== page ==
Three factors complicate the measurement of the health effects of ionizing radiation. First, while very large doses of ionizing radiation have effects that are large, dangerous, and sometimes fatal, the long-term effects of smaller doses are difficult to measure. Second, different forms of radiation have different biological effects. Alpha particles can be more damaging at the same level of energy than beta particles or gamma rays, but, as noted, alpha particles are only damaging to health if they originate from within the body. And third, the effect on a person’s body of receiving a particular quantity of radiation depends in part on the time span over which the dose occurs. An intense dose, received over a span of minutes, can be far more damaging than the same quantity of radiation received over, say, a year.

The standard approach to assessing dosages of ionizing radiation is to measure their energy, and then make an adjustment according to the type of radiation. The basic unit of ionizing radiation is the Gray (Gy), equal to the absorption of one joule of energy per kilogram of tissue. We convert Grays to another unit, Sieverts (Sv), to adjust for differences in biologial effects of different forms of radiation. One Gy of beta or gamma radiation delivers a radiation dose of 1 Sv, whereas 1 Gy of alpha radiation delivers 20 Sv. A Sievert is actually quite a large unit when it comes to radiation, so we usually speak in terms of millisieverts (mSv). Since mSv are units of quantity, to express rates of exposure we speak in terms of mSv/hr or mSv/yr.

Berkeley Radiation Lab

Very large doses of radiation can have immediate, or short-term, harmful effects. Large enough doses can be fatal. For example, the UN Scientific Commission on the Effects of Atomic Radiation considers a 1000 mSv dose in a short period the threshold for causing radiation sickness in the form of Acute Radiation Syndrome. Symptoms of this syndrome include nausea and decreased white blood cell count, but not death. Above this, the severity of illness increases with dose. The same group also assumes that a population receiving such a dose would see a five percentage-point increase in the incidence of fatal cancers. UNSCEAR also estimates that a short-term, full-body dose (as opposed to a focused, therapeutic dose) of 5000 mSv would be fatal within a month to about half those that received it, and nearly anyone receiving 10,000 mSv would die within a few weeks.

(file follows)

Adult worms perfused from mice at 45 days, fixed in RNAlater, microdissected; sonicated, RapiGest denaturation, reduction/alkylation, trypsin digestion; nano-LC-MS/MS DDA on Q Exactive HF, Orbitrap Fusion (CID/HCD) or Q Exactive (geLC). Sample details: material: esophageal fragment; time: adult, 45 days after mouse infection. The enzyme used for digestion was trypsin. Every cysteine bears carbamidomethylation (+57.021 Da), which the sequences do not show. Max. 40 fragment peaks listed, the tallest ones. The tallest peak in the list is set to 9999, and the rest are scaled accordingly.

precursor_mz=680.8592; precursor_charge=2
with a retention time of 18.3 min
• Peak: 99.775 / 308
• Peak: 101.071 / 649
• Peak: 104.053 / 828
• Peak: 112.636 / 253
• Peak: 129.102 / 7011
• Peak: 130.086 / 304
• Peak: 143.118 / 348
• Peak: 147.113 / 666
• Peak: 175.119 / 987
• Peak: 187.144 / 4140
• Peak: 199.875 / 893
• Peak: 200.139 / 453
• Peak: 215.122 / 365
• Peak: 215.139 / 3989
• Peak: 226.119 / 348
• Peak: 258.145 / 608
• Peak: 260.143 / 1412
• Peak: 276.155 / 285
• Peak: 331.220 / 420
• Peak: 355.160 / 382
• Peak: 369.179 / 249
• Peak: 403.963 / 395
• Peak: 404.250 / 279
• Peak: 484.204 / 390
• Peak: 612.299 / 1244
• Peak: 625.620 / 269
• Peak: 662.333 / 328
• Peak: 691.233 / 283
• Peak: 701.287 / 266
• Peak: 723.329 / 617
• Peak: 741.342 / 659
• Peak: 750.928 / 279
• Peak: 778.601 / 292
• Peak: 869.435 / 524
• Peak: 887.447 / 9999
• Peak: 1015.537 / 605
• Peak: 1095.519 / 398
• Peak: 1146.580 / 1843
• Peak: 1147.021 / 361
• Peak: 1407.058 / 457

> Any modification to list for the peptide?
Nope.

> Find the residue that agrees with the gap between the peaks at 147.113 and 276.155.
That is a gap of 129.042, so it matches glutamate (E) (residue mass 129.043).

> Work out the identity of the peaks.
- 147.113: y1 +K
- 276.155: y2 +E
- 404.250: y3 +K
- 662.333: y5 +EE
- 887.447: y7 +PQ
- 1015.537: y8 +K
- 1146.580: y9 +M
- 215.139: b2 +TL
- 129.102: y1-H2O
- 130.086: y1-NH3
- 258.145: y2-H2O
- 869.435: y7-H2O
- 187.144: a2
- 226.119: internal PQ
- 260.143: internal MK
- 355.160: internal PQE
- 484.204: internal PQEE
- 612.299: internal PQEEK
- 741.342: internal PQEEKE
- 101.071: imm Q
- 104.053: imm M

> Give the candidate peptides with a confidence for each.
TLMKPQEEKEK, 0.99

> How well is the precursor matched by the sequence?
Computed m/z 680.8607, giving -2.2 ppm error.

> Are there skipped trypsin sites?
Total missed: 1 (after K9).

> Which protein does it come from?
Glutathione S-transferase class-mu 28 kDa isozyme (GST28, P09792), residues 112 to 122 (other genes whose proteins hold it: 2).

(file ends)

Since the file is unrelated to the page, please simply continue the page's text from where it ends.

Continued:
Very few people receive radiation doses even remotely close to the acute and fatal ranges. Rates of background radiation vary widely across the world. According to the World Nuclear Organization,[1] the average background radiation dose across the world is 2.4 mSv/yr. However, depending on elevation, climate, and geology, that background dose can range from about 1 to about 40 mSv/yr. Intriguingly, those differences in background doses do not seem correlated to the incidence of cancers. 146 of the emergency workers controlling the 2011 Fukushima accident received short-term doses of over 100 mSv, and six received more than 250 mSv. Authorities are monitoring this population for adverse health effects; otherwise, according to a May 2013 UNSCEAR report, “Radiation exposure following the nuclear accident at Fukushima Daiichi did not cause any immediate health effects. It is unlikely to be able to attribute any health effects in the future among the general public and the vast majority of workers.”[2]

{Chart by Randall Munroe, with help from Ellen, Senior Reactor Operator at Reed Research Reactor.)


For the general population, the two most important sources of radiation exposure are natural background radiation and medical applications like x-rays and CAT scans. Even major events like the Fukushima disaster resulted in meaningful exposures to only a small population of emergency workers. For the rest of us, fears of radiation from anything related to nuclear fission — short of the detonation of an atomic bomb — are nothing more than a cultural canard.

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[1] World Nuclear Association, “Nuclear Radiation and Health Effects,”

[2] Ibid.